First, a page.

GUATEMALA CITY (Reuters) - Thousands of protesters marched through the streets of the Guatemalan capital on Tuesday to demand the resignation of President Jimmy Morales, whose popularity has dropped since his brother and elder son were caught up in a graft investigation.
Jimmy Morales, a former comedian, was elected president in 2015 on pledges to clean up Guatemalan politics. He came to power after protests over a widespread corruption scandal that toppled his predecessor, retired General Otto Perez, who remains in jail.
The predominantly rural protesters, who headed to the main Constitution square, said they had been tricked by Morales.
“About a year ago, Jimmy Morales won with his slogan, ‘Neither Corrupt, nor a Thief,’” said Estuardo Batz, one of the leaders of the march called by the Committee of Rural Development. “He lied to us, so he has to go.”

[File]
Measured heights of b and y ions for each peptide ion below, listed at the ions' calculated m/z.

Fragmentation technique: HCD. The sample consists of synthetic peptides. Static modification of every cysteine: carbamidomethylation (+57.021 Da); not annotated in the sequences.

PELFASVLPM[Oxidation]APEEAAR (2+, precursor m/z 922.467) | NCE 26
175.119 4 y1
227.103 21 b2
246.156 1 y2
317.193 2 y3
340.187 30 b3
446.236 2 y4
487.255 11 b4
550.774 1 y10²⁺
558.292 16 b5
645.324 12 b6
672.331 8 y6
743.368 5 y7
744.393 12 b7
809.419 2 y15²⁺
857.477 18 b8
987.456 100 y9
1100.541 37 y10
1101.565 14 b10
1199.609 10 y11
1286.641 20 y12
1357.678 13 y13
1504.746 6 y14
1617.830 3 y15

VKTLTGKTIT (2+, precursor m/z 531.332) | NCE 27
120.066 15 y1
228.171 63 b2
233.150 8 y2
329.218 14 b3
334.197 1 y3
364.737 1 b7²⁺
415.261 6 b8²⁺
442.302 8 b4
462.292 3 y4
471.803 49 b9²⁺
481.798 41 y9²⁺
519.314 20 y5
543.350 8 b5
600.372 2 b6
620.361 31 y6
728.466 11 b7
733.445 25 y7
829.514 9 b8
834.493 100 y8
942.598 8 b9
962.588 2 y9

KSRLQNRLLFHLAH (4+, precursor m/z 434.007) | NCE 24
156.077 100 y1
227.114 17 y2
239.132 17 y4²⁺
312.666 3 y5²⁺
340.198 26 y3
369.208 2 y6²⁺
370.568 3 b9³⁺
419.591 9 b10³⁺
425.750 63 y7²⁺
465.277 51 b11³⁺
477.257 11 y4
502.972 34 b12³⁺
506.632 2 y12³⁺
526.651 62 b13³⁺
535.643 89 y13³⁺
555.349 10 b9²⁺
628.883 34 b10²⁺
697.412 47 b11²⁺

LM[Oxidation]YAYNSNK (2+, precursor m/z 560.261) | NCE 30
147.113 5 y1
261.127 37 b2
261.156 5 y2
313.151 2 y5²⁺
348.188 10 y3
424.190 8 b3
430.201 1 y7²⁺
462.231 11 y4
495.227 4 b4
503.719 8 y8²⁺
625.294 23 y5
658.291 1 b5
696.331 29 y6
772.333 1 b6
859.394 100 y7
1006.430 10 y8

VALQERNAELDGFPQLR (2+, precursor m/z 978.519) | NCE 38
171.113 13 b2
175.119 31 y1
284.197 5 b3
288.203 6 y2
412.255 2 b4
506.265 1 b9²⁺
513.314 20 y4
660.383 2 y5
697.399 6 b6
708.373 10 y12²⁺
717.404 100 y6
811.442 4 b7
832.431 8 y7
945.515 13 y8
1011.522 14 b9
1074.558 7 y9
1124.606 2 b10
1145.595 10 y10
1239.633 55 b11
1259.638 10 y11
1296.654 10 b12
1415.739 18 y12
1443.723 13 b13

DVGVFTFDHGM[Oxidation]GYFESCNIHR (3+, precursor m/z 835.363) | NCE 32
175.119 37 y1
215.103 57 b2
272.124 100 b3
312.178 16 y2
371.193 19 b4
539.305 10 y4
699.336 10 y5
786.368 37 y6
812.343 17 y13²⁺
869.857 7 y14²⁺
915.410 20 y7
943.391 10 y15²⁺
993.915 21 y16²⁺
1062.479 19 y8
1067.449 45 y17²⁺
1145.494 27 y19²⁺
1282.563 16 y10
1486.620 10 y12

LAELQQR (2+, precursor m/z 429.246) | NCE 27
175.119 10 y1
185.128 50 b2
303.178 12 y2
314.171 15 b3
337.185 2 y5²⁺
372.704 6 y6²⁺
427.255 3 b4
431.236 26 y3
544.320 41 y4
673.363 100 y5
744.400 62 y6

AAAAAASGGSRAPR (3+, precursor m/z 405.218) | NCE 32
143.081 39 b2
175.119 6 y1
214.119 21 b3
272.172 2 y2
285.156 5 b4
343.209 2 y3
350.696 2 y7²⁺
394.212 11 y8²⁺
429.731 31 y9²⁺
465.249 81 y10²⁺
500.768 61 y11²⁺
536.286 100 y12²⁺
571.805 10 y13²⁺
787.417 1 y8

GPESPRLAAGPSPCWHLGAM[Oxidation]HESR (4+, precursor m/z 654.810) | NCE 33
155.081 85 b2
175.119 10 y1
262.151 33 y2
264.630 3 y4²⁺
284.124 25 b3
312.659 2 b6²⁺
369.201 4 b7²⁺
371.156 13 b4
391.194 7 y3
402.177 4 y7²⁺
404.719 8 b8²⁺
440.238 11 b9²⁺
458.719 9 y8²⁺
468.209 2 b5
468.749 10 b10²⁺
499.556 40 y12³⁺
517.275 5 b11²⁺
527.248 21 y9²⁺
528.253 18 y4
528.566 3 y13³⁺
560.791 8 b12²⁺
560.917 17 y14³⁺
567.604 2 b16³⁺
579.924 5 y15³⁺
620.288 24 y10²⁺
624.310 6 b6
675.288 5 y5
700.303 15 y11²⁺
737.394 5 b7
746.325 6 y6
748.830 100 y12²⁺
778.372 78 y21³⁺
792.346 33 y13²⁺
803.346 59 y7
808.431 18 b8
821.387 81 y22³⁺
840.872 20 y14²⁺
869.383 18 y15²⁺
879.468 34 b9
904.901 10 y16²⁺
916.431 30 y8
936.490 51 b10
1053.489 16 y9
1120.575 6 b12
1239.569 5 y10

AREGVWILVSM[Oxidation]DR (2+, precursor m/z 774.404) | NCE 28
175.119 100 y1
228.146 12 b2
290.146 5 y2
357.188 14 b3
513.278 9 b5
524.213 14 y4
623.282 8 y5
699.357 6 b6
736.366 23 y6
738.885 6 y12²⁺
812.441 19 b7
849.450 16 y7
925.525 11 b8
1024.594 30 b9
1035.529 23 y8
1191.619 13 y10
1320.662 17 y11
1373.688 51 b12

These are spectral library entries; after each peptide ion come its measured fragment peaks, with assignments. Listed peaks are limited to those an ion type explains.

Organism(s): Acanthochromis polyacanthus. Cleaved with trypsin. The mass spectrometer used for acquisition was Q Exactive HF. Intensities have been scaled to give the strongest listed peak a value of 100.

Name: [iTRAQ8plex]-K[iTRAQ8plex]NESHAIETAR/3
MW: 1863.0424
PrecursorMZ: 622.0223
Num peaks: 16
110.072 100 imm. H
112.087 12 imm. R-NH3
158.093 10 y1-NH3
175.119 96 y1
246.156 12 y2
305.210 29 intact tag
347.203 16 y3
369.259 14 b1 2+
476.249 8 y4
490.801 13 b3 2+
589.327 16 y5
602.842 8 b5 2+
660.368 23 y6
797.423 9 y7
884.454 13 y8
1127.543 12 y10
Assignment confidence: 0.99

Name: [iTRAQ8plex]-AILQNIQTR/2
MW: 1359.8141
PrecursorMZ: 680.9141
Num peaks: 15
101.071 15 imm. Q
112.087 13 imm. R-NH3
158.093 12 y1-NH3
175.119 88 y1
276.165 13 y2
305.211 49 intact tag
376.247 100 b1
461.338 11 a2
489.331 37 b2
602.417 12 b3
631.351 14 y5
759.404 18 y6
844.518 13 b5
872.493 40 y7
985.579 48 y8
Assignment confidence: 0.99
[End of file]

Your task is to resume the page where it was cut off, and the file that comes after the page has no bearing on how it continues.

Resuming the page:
There was no official tally of the protesters, but a Reuters reporter estimated the crowd size at about 15,000.
In September, a judge barred Morales’ older brother and adviser, Samuel “Sammy” Morales, and son, Jose Manuel Morales, from leaving the country, pending an investigation into suspicious payments linked to the mother of Jose Manuel’s girlfriend in 2013.
In January, both were arrested. They say they are innocent. At the time, Morales said he would support his family, but also respect the law.
Last month, speaking at an event at the presidential palace, Morales rejected rumors of a possible coup, but gave no details and left the event without taking questions.
Morales, who had a 71 percent approval rating in January 2016, had a 56 percent approval rating in January this year, according to a CIG/Gallup poll.
Reporting by Sofia Menchu; Editing by Tom Brown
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